Staples and Office Depot Not Entitled to FTC Notes

     (CN) – Staples and Office Depot cannot compel the release of information gathered an anti-trust investigation of the companies’ proposed 2015 merger, a federal judge ruled.
     In February 2015, Staples announced that Office Depot shareholders had overwhelmingly approved its offer to buy the rival office supplies retailer for $6.3 billion.
     The transaction valued Office Depot at $11 per share, which shareholders would receive in cash and Staples stock.
     But the Federal Trade Commission filed an administrative complaint blocking the deal in December, claiming that the merger would significantly reduce competition in the office supplies market, leading to higher prices and lower quality.
     The complaint remains under seal, but the FTC explained its reason for intervening in the deal in a news release.
     “The commission has reason to believe that the proposed merger between Staples and Office Depot is likely to eliminate beneficial competition that large companies rely on to reduce the costs of office supplies,” FTC Chairwoman Edith Ramirez said in the release. “The FTC’s complaint alleges that Staples and Office Depot are often the top two bidders for large business customers.”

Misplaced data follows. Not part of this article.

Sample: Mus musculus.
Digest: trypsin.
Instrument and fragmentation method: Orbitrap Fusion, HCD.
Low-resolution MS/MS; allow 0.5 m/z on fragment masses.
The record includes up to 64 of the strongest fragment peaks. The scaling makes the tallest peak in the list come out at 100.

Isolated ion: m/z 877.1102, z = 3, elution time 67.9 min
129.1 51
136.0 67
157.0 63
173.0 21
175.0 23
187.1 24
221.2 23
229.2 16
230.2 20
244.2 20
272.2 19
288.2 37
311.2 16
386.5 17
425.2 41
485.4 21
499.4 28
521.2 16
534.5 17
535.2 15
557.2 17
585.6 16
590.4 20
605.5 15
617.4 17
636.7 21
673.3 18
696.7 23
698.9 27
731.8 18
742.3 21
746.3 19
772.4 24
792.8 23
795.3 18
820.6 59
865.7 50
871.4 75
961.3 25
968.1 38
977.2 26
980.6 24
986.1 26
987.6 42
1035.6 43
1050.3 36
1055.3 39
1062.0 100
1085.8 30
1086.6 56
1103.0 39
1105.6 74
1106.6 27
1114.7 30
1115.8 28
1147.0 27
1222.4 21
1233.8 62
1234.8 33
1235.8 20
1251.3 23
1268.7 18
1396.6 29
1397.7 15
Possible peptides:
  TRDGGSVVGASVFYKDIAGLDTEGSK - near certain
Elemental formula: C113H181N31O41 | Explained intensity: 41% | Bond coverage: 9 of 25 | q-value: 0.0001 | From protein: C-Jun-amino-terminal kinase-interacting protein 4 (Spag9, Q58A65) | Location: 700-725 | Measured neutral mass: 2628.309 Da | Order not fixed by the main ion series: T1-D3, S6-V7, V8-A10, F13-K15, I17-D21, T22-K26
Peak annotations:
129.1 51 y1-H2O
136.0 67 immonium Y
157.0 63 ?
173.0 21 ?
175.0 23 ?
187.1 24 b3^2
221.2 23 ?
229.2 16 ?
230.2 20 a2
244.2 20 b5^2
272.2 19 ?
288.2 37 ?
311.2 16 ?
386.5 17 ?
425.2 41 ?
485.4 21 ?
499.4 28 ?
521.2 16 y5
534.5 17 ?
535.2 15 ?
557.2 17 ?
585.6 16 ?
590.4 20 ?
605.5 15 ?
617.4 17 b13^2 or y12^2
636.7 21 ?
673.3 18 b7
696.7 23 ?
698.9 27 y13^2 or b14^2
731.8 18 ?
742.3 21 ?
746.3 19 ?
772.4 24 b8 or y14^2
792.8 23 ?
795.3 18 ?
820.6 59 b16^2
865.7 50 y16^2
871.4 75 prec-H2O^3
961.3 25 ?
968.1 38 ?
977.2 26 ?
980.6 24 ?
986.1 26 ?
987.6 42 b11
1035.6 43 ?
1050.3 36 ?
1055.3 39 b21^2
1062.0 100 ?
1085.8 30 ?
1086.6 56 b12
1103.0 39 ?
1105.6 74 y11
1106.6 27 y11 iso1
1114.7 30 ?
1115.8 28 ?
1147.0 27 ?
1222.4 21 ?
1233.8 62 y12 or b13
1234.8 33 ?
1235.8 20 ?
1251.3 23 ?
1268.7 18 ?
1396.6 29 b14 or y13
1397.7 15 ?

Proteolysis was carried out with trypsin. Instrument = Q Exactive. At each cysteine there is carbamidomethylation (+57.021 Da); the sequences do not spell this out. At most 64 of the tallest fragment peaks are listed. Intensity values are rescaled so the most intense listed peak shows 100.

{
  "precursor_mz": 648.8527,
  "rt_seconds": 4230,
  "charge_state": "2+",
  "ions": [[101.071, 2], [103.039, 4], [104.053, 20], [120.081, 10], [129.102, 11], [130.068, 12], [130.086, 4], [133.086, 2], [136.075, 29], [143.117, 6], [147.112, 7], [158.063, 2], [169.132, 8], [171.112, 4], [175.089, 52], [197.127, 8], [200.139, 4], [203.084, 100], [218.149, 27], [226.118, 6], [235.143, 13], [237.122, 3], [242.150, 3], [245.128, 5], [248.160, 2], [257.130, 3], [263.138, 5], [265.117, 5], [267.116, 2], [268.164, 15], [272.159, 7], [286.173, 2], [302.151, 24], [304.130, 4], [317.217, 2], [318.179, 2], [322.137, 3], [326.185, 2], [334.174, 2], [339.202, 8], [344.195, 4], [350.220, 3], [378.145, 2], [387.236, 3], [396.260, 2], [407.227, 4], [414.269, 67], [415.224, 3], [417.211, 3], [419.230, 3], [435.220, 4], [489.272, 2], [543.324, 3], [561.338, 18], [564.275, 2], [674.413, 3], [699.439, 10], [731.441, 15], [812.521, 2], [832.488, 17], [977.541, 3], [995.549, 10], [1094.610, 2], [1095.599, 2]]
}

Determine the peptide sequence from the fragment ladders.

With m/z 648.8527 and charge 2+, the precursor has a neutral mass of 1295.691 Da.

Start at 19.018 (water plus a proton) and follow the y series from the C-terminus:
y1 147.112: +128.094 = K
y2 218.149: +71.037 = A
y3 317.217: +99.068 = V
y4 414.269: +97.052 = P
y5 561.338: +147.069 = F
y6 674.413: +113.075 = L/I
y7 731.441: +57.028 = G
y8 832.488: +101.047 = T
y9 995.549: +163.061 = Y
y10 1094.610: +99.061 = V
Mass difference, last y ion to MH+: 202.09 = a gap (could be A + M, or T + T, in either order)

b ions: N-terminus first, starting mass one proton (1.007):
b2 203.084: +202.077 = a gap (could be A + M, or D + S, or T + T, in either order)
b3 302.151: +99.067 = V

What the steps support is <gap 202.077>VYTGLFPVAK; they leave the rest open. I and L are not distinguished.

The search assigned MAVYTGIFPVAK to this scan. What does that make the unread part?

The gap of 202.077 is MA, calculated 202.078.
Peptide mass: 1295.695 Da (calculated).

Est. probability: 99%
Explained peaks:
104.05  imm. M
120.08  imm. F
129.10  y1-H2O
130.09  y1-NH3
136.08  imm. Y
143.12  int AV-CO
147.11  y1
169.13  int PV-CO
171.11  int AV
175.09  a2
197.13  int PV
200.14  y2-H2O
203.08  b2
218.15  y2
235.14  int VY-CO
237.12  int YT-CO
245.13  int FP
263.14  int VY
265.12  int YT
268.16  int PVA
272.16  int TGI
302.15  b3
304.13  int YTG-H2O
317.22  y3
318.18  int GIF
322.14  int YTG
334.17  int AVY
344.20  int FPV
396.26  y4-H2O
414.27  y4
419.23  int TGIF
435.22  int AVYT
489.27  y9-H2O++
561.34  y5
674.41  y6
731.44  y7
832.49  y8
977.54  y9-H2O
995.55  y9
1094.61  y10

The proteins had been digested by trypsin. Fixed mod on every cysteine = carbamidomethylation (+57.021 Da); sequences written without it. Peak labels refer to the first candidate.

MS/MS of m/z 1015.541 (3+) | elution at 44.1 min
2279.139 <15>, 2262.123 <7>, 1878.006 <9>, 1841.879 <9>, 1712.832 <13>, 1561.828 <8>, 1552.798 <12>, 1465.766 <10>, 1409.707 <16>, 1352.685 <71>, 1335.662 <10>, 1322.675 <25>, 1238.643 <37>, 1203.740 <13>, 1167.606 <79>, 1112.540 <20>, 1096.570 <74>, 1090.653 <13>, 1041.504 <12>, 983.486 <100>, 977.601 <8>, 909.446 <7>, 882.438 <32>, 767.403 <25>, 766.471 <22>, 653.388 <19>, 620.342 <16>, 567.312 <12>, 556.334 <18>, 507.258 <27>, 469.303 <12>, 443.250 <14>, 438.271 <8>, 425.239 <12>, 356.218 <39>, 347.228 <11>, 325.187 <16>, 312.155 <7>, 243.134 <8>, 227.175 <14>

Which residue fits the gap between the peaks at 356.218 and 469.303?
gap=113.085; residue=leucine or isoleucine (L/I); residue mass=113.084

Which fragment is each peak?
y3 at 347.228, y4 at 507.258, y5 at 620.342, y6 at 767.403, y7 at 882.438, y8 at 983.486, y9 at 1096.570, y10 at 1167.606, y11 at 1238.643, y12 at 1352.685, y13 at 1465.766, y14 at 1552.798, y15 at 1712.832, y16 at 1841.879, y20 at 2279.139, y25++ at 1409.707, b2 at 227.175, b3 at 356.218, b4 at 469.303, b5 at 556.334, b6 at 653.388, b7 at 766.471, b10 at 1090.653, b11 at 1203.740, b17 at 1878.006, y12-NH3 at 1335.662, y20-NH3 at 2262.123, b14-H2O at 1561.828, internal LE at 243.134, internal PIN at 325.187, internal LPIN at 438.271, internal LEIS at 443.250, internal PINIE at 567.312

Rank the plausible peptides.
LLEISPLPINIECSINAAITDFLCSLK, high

The FTC also believes that expansion into the market by other office supplies venders would not be likely to counteract the anticompetitive effects of the merger, according to its statement.
     On Jan. 21, U.S. District Judge Emmet Sullivan denied Staples and Office Depots’ motion to compel the government to turn over 850 documents related to its investigation of the defendants’ proposed merger, as well as the 2013 investigation of the Office Depot-Office Max merger.
     The FTC claims the documents are attorney notes and internal memoranda privileged under the attorney work-product doctrine.
     After an in camera review, Sullivan confirmed that the documents are privileged, and found that Staples and Office Depot have not established they will suffer undue hardship without them.
     “Defendants clearly need to gather factual information about third parties in order to competently defend this case. However, such a generalized need is not equivalent to the substantial need and undue hardship that must be shown in order to compel production of opposing counsel’s work product,” Sullivan said.
     Staples and Office Depot have agreed to an aggressive discovery schedule, and have issued over 200 subpoenas.
     “This understandably places tremendous pressure on defendants, as they do not have the benefit of completing a year-long investigation into the matter like Plaintiffs. While this disparity is not sufficient to infringe on Plaintiffs’ work product, the Court will consider any modifications to the discovery schedule sought by defendants,” the judge concluded.
     An administrative trial is scheduled to begin in May 2016.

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